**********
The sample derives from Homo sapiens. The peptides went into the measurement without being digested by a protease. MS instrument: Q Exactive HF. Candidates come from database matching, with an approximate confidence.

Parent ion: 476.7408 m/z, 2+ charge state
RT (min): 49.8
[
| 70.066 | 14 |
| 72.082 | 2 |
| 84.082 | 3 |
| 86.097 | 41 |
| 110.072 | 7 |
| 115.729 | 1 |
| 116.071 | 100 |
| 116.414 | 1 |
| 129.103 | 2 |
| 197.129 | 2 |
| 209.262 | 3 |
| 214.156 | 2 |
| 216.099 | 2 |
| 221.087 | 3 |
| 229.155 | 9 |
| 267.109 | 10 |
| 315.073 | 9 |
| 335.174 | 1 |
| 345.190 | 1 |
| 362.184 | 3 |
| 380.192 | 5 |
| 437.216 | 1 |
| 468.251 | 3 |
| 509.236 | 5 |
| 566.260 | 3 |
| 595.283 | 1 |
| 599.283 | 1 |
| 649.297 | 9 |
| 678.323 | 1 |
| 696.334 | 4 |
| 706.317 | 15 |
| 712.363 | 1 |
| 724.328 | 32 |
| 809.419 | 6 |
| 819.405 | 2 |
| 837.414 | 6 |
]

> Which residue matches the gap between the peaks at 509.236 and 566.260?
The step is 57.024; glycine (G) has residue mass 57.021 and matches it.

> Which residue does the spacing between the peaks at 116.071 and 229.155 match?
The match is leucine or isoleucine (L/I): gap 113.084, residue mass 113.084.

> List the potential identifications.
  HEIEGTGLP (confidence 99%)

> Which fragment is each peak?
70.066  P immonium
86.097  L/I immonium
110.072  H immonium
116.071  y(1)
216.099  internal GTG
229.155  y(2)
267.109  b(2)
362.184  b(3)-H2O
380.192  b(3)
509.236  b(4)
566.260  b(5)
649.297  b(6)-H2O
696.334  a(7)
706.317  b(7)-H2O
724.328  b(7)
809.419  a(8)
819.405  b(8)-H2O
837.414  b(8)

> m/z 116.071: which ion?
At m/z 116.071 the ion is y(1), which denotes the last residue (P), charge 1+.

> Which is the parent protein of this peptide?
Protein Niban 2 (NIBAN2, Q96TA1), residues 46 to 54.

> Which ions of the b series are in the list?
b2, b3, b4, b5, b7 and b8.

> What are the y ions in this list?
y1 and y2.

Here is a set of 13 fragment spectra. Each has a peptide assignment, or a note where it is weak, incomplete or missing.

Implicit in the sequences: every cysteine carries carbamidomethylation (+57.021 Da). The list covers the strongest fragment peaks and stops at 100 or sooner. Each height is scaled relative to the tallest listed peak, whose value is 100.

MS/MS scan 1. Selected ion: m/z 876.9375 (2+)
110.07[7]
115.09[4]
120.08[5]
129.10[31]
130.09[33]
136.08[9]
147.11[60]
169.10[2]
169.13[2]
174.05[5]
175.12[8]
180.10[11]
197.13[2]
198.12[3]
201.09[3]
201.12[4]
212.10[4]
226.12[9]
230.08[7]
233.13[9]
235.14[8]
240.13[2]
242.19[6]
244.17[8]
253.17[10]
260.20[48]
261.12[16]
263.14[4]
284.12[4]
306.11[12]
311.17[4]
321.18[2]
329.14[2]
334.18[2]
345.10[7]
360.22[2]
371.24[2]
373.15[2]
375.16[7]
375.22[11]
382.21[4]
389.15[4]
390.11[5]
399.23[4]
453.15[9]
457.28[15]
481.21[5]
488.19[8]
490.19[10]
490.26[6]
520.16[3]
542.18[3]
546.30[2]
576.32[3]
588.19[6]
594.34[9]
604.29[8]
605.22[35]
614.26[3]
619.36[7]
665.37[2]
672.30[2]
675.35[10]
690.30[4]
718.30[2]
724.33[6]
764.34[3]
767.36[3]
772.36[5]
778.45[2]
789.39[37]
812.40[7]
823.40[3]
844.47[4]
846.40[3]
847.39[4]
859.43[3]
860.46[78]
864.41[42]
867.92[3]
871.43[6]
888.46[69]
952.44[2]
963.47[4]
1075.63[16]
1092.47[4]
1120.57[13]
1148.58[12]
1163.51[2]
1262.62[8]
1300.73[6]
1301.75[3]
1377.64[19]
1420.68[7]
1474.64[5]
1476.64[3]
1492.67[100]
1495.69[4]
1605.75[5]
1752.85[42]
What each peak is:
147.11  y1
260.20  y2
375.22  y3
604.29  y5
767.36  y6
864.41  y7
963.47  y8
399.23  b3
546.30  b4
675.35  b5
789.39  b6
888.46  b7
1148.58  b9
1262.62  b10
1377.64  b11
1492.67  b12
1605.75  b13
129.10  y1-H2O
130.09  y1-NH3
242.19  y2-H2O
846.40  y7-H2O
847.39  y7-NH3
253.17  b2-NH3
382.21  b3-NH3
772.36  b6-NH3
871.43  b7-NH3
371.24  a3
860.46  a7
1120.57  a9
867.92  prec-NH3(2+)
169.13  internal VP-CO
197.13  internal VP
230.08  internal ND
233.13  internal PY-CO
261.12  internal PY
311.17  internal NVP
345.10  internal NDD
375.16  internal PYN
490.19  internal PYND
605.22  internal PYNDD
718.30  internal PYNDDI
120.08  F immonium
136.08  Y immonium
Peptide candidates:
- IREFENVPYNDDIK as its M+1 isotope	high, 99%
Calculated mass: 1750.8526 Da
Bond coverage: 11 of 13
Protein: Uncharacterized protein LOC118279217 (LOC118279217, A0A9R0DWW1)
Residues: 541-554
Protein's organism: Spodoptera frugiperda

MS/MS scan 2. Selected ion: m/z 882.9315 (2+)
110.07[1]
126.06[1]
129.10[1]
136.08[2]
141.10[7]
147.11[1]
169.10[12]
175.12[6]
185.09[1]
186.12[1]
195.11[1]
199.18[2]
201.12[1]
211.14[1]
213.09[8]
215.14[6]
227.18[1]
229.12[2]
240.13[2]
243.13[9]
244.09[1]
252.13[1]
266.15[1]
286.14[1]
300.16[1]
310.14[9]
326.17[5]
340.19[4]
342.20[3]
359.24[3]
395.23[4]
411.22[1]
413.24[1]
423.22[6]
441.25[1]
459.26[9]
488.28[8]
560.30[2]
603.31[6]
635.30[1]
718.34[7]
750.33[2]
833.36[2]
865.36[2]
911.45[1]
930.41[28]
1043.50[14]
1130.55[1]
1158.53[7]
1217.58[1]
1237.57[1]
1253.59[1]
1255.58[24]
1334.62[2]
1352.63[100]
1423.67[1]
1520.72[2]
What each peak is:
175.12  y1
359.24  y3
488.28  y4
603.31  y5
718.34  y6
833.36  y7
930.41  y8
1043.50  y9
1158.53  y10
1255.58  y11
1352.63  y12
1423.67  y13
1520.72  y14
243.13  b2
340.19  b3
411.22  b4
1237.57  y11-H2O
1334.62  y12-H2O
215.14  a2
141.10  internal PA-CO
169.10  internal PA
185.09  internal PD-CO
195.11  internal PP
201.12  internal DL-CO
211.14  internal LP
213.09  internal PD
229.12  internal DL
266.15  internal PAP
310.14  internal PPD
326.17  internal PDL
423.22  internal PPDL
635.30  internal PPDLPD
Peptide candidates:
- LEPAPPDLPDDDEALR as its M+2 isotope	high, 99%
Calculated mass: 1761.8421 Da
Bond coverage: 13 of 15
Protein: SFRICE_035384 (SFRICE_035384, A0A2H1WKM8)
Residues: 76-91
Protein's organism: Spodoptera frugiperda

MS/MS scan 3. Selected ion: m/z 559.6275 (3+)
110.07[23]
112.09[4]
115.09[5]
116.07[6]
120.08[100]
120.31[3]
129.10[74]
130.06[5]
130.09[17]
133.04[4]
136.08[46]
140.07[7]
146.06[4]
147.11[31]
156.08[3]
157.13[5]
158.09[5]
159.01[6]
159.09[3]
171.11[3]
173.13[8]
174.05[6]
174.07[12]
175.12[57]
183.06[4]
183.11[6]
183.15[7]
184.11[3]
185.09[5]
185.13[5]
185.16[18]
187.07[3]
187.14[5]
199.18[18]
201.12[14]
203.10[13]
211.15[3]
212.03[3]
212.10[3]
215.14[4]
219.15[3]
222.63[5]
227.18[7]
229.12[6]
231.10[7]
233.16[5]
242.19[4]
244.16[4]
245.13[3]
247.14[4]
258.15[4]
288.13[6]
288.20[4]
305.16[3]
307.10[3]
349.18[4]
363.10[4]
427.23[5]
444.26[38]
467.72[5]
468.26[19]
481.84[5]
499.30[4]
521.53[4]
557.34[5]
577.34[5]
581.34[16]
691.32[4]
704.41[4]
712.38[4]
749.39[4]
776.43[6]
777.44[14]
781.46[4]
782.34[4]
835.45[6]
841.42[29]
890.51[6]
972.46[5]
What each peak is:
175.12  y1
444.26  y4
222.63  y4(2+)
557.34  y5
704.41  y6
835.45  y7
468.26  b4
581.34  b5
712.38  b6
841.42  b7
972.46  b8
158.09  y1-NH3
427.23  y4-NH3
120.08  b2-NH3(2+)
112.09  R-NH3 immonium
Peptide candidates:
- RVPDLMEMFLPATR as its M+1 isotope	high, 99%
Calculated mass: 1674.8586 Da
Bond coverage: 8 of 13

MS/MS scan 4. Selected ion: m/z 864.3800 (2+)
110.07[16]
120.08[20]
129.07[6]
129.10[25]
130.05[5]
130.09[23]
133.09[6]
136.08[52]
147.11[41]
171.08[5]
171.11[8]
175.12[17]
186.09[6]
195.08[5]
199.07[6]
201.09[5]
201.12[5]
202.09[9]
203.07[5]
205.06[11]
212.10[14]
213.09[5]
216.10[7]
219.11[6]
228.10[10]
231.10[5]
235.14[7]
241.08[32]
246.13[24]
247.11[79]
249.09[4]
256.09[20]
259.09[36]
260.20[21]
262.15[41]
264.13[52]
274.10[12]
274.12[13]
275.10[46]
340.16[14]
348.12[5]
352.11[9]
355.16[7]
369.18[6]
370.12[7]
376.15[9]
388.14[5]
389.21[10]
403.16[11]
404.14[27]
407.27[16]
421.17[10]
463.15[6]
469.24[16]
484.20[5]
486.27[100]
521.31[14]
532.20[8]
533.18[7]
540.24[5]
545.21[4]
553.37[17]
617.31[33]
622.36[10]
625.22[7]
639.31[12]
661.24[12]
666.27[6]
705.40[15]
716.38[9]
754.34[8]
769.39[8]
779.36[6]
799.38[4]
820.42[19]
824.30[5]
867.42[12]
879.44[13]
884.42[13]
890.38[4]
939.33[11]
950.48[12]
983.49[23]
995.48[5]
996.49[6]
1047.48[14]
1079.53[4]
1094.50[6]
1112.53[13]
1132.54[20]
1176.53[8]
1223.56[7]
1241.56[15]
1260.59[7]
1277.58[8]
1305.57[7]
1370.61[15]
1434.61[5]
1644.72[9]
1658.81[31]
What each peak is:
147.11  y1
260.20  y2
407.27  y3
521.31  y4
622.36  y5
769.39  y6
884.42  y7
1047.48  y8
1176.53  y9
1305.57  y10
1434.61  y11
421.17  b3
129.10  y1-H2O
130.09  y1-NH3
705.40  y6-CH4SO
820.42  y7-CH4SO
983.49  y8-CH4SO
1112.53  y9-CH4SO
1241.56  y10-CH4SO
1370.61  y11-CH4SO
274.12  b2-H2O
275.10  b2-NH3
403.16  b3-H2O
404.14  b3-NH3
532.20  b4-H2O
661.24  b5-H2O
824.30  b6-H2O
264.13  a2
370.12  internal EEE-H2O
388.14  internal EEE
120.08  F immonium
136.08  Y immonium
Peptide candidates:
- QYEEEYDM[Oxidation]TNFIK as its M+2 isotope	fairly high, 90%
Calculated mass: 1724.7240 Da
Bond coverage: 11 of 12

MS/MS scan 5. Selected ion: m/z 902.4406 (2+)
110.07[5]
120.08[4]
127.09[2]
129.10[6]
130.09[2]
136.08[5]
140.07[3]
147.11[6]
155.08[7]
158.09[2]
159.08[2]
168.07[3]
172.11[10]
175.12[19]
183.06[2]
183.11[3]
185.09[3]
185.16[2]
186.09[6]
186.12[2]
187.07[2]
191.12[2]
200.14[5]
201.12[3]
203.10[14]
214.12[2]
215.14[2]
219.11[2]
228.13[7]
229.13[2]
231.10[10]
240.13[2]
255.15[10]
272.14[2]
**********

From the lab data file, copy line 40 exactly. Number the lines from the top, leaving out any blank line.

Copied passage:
| 837.414 | 6 |